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Second wave may have led to output loss of Rs 2 lakh crore: RBI 

While SBI Research pegged the current quarter's nominal GDP loss at Rs 6 lakh crore, Barclays estimates it at Rs 5.4 lakh crore given that the lockdowns will last only till June-end.

Published: 17th June 2021 12:48 PM  |   Last Updated: 17th June 2021 12:51 PM   |  A+A-

Reserve Bank of India headquarters in Mumbai, RBI

For representational purpose. (File Photo | PTI)

Express News Service

NEW DELHI: The Indian economy is likely to suffer an output loss of about Rs 2 lakh crore in 2021-22 -- all of it expected to be contained in the April-June period -- as the country continues to wrestle with the second wave of Covid-19 pandemic, according to the Reserve Bank of India (RBI).

The projected loss, following a historic 24 per cent contraction in Q1 FY21 that translated to Rs 11 lakh crore in lost national output, is lower than economists' forecast of Rs. 5-6 lakh crore. While SBI Research pegged the current quarter's nominal GDP loss at Rs 6 lakh crore, Barclays estimates it at Rs 5.4 lakh crore given that the lockdowns will last only till June-end.

For the full year, nominal loss recovered in the second half of the year resulting in an annual loss of Rs 6.1 lakh crore, while real GDP loss stood at Rs 10.6 lakh crore in FY21. Factoring the potential loss of economic output, the RBI had alredy pegged GDP growth in the current fiscal at 9.5 per cent, down from 10.5 per cent -- consisting of 18.5 per cent in Q1, 7.9 per cent in Q2, 7.2 per cent in Q3 and 6.6 per cent in Q4. Its previous growth estimate in the four quarters was 26.2 per cent, 8.3 per cent, 5.4 per cent and 6.2 per cent. Broadly, the consensus forecast for FY22 GDP growth is between 8-10 per cent by most analysts and brokerage houses.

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In its latest monthly bulletin released Wednesday, the central bank has assessed that the renewed wave of infections and the regional lockdown, rather than a nationwide lockdown like last year, has basically hit domestic demand hard. However, RBI believes, cautious optimism is returning, supported by several other economic indicators such as better GST collections and steady exports.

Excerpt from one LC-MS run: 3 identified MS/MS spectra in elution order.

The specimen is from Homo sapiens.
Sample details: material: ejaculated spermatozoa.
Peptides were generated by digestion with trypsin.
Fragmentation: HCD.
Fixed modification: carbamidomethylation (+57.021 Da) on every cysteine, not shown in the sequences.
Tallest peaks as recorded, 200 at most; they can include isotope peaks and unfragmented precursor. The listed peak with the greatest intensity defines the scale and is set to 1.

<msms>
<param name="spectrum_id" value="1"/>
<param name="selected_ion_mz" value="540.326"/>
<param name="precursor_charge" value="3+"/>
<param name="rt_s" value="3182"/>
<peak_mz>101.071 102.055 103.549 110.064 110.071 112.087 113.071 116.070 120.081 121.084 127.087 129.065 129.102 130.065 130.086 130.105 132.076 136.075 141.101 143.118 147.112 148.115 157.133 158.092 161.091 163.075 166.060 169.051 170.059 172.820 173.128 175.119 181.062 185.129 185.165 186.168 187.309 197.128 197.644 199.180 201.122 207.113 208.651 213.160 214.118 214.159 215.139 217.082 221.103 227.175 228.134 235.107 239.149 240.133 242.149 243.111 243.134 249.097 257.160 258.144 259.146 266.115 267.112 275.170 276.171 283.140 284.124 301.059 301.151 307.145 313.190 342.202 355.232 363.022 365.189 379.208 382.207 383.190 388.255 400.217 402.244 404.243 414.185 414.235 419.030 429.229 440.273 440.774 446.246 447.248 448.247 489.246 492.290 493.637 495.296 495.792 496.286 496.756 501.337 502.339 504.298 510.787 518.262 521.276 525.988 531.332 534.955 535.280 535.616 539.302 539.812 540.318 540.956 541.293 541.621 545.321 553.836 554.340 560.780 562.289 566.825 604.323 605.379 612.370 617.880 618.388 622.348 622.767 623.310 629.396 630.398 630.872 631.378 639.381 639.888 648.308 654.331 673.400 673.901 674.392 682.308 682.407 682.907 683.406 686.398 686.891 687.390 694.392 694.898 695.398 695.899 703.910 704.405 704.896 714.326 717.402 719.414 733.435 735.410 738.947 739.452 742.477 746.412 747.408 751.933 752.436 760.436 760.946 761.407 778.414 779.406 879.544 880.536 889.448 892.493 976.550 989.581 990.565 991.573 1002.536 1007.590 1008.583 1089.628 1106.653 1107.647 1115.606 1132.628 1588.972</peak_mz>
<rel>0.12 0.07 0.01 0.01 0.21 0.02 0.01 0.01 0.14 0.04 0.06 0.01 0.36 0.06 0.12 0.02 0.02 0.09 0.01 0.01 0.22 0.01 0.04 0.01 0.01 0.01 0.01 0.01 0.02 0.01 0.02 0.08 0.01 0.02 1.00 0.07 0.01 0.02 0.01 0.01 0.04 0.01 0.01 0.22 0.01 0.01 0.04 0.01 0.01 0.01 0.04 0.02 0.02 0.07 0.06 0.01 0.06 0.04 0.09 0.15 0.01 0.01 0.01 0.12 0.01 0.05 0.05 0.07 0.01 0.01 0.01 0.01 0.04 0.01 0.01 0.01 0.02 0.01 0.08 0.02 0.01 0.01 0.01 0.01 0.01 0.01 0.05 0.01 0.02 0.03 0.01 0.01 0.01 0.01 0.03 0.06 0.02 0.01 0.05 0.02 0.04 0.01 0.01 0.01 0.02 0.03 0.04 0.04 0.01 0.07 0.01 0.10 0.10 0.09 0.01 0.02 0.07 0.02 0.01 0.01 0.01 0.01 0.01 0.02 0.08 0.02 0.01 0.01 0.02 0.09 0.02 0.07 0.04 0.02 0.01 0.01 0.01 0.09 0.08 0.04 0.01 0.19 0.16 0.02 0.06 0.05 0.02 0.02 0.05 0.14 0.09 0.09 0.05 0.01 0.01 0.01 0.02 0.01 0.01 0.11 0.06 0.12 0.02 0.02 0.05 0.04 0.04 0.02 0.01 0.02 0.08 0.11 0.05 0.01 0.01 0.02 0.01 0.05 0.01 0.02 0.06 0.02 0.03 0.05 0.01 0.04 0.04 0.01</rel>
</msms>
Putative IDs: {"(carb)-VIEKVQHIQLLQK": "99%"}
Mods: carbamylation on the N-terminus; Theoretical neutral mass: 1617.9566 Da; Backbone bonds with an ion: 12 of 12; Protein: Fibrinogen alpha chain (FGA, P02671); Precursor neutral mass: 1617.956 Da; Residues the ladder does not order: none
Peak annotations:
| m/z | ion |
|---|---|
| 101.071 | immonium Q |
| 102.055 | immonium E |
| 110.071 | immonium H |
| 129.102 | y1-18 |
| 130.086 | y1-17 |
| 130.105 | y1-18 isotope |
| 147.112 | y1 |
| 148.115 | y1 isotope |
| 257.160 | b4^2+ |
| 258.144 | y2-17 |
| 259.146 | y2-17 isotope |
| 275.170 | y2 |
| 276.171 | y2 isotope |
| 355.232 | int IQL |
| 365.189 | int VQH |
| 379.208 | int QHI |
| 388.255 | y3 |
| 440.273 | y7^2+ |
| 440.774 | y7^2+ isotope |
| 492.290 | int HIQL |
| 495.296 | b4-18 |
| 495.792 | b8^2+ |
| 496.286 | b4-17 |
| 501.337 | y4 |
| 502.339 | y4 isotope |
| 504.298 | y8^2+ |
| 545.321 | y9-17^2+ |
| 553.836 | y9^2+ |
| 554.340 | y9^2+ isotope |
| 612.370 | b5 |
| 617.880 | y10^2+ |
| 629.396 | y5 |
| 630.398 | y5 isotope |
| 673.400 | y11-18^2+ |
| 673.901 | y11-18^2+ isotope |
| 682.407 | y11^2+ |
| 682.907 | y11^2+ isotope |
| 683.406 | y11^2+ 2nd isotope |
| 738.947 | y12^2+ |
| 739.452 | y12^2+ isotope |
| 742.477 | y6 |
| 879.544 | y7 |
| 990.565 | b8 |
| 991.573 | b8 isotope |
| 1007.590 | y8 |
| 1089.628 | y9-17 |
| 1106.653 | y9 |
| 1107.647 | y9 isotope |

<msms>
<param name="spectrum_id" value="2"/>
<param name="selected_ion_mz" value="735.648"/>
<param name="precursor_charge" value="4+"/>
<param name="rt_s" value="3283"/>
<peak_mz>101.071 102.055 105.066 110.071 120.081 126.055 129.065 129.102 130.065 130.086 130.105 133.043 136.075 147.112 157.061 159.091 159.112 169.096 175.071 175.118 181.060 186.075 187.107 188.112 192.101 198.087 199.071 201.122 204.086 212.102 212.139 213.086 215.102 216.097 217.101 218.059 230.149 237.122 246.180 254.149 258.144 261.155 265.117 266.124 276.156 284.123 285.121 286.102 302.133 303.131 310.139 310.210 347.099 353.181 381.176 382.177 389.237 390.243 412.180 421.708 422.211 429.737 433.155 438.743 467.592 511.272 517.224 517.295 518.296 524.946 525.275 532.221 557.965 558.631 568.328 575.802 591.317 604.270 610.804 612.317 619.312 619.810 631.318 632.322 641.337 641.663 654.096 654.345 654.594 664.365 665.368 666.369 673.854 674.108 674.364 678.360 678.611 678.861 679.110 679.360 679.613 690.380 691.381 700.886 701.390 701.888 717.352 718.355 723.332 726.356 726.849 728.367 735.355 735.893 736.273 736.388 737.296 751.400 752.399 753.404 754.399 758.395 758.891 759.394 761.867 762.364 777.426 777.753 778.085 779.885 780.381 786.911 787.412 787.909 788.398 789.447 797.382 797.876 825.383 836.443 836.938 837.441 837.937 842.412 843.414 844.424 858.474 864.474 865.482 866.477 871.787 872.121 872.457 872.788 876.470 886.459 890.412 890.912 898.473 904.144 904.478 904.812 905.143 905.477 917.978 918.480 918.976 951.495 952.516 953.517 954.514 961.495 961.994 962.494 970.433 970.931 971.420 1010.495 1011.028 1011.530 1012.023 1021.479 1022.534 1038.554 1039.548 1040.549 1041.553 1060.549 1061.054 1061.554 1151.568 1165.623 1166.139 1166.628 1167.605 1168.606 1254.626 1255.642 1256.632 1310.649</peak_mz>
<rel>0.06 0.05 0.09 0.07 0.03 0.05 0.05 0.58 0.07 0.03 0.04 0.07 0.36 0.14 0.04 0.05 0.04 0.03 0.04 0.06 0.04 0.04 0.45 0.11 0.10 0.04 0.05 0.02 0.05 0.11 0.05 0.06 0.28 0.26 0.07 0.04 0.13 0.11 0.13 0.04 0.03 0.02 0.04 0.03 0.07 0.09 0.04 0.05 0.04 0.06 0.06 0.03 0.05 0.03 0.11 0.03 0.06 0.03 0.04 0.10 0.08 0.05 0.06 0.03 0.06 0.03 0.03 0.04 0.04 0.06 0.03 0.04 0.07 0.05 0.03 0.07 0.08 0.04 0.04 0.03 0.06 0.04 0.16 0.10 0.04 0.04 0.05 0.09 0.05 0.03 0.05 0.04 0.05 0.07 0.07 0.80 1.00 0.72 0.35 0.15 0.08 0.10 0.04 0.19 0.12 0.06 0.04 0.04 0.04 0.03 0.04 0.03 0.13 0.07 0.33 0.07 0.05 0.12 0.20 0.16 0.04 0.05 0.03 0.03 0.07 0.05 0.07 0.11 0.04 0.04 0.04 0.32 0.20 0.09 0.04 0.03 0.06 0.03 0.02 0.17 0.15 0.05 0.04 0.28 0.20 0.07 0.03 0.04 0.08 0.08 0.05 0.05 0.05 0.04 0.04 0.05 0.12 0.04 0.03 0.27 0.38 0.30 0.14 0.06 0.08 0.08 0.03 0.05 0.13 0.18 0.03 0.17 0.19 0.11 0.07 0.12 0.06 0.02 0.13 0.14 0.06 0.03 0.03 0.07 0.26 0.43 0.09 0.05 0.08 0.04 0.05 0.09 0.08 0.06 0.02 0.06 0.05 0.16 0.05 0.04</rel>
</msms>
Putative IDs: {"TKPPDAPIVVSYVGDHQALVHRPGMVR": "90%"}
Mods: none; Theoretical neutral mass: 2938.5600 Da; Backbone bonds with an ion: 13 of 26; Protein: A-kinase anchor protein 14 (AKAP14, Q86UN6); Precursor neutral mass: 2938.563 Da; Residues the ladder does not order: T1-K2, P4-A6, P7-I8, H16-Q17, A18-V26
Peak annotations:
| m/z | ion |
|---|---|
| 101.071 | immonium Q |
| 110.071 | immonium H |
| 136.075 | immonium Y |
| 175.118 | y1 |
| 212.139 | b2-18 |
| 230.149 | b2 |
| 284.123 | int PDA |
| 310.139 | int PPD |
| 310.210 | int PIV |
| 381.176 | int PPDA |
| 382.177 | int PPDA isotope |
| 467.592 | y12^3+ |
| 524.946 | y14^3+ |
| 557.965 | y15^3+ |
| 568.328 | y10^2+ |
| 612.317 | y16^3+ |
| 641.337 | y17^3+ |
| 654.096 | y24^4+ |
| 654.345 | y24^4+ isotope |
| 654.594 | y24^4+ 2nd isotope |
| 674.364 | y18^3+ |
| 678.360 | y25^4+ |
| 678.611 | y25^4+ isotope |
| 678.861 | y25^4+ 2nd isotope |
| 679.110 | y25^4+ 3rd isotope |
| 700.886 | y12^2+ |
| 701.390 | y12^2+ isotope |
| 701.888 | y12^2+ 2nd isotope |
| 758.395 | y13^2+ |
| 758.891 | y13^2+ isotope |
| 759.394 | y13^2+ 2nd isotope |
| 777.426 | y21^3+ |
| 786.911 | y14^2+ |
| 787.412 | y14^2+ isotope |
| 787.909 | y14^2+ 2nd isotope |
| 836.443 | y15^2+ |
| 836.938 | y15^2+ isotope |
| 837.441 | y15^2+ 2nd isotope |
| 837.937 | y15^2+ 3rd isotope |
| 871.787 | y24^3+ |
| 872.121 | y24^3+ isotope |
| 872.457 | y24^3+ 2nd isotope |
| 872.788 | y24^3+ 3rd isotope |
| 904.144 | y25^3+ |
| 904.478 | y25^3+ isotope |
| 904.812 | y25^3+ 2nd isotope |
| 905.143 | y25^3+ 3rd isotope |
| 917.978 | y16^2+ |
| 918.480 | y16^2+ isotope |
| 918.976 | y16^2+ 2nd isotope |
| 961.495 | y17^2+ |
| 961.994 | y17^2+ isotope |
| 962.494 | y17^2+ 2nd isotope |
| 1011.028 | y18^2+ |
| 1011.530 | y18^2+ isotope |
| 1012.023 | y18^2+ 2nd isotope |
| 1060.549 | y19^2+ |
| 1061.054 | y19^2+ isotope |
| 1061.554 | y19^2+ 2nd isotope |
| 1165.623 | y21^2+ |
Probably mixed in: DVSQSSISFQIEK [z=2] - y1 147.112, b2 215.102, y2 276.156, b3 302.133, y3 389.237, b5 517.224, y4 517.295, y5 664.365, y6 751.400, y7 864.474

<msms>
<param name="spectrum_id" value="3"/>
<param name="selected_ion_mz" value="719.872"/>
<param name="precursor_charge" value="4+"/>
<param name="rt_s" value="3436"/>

“This (second) wave has fanned into smaller cities and villages, sapping rural demand. On the brighter side, several aspects of aggregate supply conditions - agriculture and contactless services are holding up, while industrial production and exports have surged compared to last year amidst pandemic protocols,” the RBI bulletin said.

Among sectors, the consumer goods sector is seeing a slowdown in discretionary purchases such as large appliances, apparel and beauty products in the June quarter. Then, vehicle sales fell sharply in May over April, while the aviation sector continues to suffer significant losses. Localised lockdowns also prompted the construction sector to record a decline in activity during April-May 2021. However, the silver lining was merchandise exports saw a robust growth in May with some of the worst-hit sectors such as engineering staging a smart recovery.

"Going forward, notwithstanding the second wave, GST collections in 2021-22 (so far) have also fared better than in 2020-21, infusing optimism that the revenue base for states will be protected with a growth rate of 7 per cent, and it may result in some surplus to compensate for the shortfall in the previous year,” the RBI bulletin said. 

Noting that the pandemic is a real shock with real consequences, the central bank believes there is a need to ensure that the recovery is built on a "solid foundation of investment and productivity growth".

“Life- and work-style transformation such as increased remote work and online shopping may likely endure. When patterns of demand shift, some firms may face closure," according to the RBI bulletin. 

While some industries may become permanently smaller, at the same time, existing firms in industries experiencing increased demand may expand and new ones will emerge.

The RBI bulletin further added that three sectors with the greatest growth potential in the post-recovery decade include: digital technologies; biomedical science (along with its applications in healthcare); and technologies that address various challenges to sustainability, especially those pertaining to climate change.

On inflation, the RBI said that it sees price instability as transitory, even as markets are convinced that inflation is rising into the long-term and will force the hand of monetary authorities to abandon ultra-accommodation. Accommodative monetary policy is when central banks expand the money supply to boost the economy.

Going forward, the speed and scale of vaccination will shape the path of recovery, reiterated RBI, adding that “greater improvement was expected by early July with case counts subsiding".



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